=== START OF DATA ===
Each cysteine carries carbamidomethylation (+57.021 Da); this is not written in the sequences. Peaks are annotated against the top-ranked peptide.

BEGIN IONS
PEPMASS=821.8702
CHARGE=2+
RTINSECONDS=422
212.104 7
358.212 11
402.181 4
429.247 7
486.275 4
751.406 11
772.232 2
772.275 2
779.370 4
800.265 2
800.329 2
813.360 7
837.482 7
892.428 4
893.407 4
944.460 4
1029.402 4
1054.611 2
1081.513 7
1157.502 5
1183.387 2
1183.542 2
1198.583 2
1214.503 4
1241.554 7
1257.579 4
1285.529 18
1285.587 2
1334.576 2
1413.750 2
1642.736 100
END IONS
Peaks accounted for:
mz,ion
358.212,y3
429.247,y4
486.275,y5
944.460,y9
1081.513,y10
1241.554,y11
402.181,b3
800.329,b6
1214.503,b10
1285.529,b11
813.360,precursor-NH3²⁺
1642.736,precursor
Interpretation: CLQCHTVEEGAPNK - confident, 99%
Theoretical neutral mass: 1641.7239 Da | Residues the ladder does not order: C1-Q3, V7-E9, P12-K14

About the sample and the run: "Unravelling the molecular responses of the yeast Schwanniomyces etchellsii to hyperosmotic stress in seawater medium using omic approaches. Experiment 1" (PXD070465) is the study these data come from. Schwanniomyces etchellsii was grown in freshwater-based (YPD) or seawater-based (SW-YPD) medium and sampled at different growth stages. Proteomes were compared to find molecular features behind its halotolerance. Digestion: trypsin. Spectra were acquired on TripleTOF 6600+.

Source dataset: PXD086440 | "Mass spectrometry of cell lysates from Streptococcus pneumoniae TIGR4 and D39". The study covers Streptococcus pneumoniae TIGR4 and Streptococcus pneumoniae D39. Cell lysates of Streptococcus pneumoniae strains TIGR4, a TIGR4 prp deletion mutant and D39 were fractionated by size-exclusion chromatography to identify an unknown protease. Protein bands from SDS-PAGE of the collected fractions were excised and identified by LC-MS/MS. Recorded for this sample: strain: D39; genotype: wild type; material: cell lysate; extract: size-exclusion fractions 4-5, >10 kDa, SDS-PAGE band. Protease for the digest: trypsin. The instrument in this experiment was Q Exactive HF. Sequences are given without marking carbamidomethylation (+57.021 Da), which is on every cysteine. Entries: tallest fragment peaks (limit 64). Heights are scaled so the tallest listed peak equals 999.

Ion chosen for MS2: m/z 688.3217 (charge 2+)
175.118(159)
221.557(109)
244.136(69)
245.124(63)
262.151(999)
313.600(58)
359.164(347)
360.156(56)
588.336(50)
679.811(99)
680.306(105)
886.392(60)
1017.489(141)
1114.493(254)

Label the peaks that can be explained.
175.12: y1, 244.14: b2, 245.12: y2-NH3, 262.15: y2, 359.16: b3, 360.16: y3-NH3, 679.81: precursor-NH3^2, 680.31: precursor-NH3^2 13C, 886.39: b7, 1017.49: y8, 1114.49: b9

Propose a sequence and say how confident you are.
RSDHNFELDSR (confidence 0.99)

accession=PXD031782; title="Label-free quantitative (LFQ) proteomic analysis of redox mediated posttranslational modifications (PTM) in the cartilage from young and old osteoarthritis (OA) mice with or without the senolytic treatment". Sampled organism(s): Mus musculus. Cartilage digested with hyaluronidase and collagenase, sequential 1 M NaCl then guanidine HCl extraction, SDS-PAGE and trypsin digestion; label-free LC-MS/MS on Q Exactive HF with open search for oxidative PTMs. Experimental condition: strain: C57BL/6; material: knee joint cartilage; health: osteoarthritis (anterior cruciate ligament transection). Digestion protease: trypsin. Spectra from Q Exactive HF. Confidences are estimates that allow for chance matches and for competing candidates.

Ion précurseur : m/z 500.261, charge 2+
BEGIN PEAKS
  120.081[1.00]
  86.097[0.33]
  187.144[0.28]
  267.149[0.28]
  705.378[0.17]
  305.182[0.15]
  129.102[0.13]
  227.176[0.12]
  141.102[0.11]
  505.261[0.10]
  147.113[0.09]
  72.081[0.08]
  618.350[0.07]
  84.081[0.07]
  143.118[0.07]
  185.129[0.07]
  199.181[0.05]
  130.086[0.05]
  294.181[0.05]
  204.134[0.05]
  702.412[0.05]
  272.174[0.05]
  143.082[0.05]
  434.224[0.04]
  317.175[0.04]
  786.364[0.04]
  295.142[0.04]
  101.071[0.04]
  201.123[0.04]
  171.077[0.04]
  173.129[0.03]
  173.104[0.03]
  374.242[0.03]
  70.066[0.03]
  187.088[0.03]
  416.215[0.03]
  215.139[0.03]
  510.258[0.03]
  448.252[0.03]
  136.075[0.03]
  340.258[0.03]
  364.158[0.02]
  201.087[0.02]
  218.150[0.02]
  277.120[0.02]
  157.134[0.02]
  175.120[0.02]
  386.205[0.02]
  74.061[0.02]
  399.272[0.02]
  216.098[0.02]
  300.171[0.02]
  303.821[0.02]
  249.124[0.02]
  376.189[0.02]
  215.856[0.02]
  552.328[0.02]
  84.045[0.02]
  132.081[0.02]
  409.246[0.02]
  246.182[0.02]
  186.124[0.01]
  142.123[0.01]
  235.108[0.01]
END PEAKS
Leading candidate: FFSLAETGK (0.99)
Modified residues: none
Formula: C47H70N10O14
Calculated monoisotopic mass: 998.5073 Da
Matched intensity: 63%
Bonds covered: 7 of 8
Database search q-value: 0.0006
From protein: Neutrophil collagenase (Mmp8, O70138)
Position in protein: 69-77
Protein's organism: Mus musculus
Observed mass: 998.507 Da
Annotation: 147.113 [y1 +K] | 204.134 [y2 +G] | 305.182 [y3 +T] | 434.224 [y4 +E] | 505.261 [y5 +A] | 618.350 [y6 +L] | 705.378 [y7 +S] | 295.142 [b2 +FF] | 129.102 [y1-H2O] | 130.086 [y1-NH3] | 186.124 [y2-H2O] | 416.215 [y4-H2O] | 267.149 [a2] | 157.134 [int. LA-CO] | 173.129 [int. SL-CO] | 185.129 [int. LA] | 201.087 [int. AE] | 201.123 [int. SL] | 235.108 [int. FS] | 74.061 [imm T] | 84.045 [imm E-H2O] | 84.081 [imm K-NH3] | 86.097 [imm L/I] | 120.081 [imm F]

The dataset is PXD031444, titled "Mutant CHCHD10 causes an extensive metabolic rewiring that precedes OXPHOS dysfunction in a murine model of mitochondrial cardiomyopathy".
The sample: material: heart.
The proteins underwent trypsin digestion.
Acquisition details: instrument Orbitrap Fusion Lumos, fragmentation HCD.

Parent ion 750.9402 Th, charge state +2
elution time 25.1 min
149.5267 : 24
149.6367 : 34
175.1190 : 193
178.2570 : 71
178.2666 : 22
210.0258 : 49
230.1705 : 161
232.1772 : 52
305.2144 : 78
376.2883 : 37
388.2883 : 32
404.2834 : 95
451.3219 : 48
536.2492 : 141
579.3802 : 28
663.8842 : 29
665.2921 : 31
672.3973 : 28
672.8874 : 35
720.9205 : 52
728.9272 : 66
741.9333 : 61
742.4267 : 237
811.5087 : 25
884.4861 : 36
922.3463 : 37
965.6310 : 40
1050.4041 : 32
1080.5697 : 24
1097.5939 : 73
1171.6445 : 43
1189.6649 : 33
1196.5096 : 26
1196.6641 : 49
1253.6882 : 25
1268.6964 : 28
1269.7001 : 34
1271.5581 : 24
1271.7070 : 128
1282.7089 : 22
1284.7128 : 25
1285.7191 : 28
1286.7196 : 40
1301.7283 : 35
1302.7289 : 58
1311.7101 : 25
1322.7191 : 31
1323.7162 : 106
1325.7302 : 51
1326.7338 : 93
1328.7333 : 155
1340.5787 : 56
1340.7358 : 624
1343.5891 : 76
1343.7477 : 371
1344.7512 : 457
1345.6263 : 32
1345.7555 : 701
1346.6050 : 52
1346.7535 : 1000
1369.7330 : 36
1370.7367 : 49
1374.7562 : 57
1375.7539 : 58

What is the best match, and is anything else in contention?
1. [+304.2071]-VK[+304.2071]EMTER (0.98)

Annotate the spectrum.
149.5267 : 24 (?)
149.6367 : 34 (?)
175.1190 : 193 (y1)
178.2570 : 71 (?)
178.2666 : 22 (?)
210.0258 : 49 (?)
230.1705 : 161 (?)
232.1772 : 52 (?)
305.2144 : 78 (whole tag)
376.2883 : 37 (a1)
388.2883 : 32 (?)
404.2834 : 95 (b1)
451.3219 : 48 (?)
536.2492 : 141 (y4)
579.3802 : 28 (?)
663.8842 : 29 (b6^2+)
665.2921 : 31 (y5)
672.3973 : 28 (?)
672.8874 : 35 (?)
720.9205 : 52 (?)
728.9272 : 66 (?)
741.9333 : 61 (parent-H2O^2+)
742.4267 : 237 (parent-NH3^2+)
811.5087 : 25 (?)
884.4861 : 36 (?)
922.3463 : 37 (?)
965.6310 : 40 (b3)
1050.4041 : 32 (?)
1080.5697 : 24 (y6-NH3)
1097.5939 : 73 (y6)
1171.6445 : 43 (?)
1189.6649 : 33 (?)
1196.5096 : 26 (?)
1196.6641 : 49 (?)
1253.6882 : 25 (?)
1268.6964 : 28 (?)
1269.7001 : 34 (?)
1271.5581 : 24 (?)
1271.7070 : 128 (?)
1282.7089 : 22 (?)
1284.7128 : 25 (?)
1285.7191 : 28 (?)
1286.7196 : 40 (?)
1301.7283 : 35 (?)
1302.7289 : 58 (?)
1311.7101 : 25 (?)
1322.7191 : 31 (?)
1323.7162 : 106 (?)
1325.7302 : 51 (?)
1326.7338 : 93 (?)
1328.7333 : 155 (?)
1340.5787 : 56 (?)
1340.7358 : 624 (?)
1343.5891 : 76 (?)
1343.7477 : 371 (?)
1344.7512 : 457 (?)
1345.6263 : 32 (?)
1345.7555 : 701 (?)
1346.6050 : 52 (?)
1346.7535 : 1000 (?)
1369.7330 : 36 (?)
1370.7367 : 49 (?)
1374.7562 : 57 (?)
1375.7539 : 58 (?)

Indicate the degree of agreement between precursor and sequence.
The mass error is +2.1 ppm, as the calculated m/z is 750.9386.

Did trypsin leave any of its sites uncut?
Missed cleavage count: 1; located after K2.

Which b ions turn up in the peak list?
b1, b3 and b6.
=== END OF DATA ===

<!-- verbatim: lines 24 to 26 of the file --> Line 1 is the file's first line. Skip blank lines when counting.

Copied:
1081.513 7
1157.502 5
1183.387 2